Vaccines are typically developed through a lengthy, rigorous process that averages 10-15 years from inception to approval. The goal is to create a vaccine that is safe and with good immunogenicity, meaning it stimulates a strong immune response, to generate antibodies which can neutralize an invading pathogen. Given the high infectivity of COVID-19, the vast percentage of the population susceptible to the virus, and the burden it places on the healthcare system, the economy, and our lives, we need a vaccine much sooner than the normal 10-15-year timeline. To achieve a safe and effective vaccine within a reasonable time frame, a massive research effort within academia and the pharmaceutical industry must be undertaken in collaboration with and funded by the United States government... Click the image to continue reading.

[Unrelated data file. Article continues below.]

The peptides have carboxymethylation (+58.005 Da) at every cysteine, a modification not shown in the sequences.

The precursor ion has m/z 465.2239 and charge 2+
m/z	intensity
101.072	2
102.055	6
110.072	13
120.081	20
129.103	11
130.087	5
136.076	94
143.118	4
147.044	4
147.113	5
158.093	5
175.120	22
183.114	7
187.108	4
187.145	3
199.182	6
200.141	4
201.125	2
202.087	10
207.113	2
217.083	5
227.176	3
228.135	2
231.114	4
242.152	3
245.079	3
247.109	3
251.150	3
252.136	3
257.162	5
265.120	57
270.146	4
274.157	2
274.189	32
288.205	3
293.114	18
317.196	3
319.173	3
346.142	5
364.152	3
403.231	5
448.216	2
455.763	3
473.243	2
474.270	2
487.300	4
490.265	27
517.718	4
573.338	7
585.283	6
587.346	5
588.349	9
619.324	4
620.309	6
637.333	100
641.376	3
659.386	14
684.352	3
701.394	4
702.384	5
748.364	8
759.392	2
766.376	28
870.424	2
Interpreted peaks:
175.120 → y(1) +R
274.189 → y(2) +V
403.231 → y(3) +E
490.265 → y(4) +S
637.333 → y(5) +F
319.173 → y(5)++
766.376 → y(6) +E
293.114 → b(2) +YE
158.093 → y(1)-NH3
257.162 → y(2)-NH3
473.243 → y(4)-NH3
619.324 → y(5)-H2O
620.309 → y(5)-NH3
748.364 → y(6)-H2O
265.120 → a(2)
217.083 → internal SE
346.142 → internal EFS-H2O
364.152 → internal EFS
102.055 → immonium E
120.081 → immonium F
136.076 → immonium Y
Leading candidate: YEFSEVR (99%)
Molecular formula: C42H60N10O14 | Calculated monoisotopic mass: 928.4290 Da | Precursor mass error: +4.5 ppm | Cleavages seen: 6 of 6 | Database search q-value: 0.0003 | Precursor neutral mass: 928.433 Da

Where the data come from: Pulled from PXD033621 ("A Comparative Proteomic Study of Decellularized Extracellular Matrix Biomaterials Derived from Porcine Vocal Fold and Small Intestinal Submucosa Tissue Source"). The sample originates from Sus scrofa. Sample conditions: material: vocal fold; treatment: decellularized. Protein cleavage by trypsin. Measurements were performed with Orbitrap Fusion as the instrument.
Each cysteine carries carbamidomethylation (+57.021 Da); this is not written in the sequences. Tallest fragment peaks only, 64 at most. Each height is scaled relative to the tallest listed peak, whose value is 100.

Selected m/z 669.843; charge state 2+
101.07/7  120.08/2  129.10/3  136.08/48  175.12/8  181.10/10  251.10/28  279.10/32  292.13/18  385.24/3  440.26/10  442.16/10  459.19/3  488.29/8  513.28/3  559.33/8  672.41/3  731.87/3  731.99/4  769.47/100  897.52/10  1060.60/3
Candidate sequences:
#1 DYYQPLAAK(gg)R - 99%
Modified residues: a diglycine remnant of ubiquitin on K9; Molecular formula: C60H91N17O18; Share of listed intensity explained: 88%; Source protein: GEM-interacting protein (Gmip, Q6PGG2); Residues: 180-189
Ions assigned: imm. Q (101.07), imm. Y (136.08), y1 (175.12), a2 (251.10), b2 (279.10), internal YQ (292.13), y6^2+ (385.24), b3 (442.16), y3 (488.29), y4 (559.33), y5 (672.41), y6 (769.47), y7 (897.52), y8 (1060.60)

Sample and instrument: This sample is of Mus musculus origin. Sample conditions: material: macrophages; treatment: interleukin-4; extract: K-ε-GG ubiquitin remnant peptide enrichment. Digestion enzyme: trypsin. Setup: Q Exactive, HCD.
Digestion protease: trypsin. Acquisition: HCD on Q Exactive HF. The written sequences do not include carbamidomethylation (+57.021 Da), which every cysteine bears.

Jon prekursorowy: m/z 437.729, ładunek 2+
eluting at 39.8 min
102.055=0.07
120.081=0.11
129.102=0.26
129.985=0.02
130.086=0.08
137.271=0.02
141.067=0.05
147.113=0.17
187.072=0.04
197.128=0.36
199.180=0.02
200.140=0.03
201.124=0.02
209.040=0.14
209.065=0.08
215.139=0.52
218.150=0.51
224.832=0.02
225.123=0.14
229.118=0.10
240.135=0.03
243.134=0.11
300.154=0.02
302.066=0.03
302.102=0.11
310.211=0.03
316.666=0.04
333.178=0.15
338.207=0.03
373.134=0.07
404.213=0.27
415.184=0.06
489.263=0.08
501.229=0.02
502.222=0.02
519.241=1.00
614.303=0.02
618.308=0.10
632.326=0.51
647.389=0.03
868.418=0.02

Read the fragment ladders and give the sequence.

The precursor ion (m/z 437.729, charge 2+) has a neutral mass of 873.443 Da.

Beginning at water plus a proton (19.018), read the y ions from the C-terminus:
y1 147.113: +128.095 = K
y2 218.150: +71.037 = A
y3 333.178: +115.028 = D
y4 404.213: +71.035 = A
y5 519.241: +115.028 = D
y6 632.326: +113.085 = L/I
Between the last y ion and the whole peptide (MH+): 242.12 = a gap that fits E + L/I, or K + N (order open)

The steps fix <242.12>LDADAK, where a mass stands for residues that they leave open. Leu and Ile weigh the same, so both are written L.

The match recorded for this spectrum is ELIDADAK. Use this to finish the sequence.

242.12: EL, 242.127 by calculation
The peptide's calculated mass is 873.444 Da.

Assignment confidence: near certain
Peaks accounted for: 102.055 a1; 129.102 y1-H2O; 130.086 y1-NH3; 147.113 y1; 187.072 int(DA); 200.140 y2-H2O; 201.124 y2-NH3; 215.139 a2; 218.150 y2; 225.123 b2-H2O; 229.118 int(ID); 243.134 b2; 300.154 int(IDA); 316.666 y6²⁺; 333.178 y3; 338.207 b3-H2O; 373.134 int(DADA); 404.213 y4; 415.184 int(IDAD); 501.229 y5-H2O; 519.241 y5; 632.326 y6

Ask a Scientist - Why is blood red?

Matthew Duvernay and Chris Hofmann
November 18, 2020

Raven from Tennessee wants to know,, "Why is blood red?" Our volunteer expert and Research Assistant Professor in the department of Pharmacology, Matthew Duvernay, answers the question here! Click the image to the left to watch.

Ask a Scientist

November 5, 2020

Do you have a science question? Submit the question in the form below and we'll find the perfect expert at the Vanderbilt University Medical Center to answer it! Answers will be featured on the ImmuKnow+ homepage as well as the VI4 twitter account. Answers will be done in video form when possible so please allow a week or two for us to turn it around!

Image Feature: Colbie Chinowsky

Colbie Chinowsky and Caroline Cencer
November 5, 2020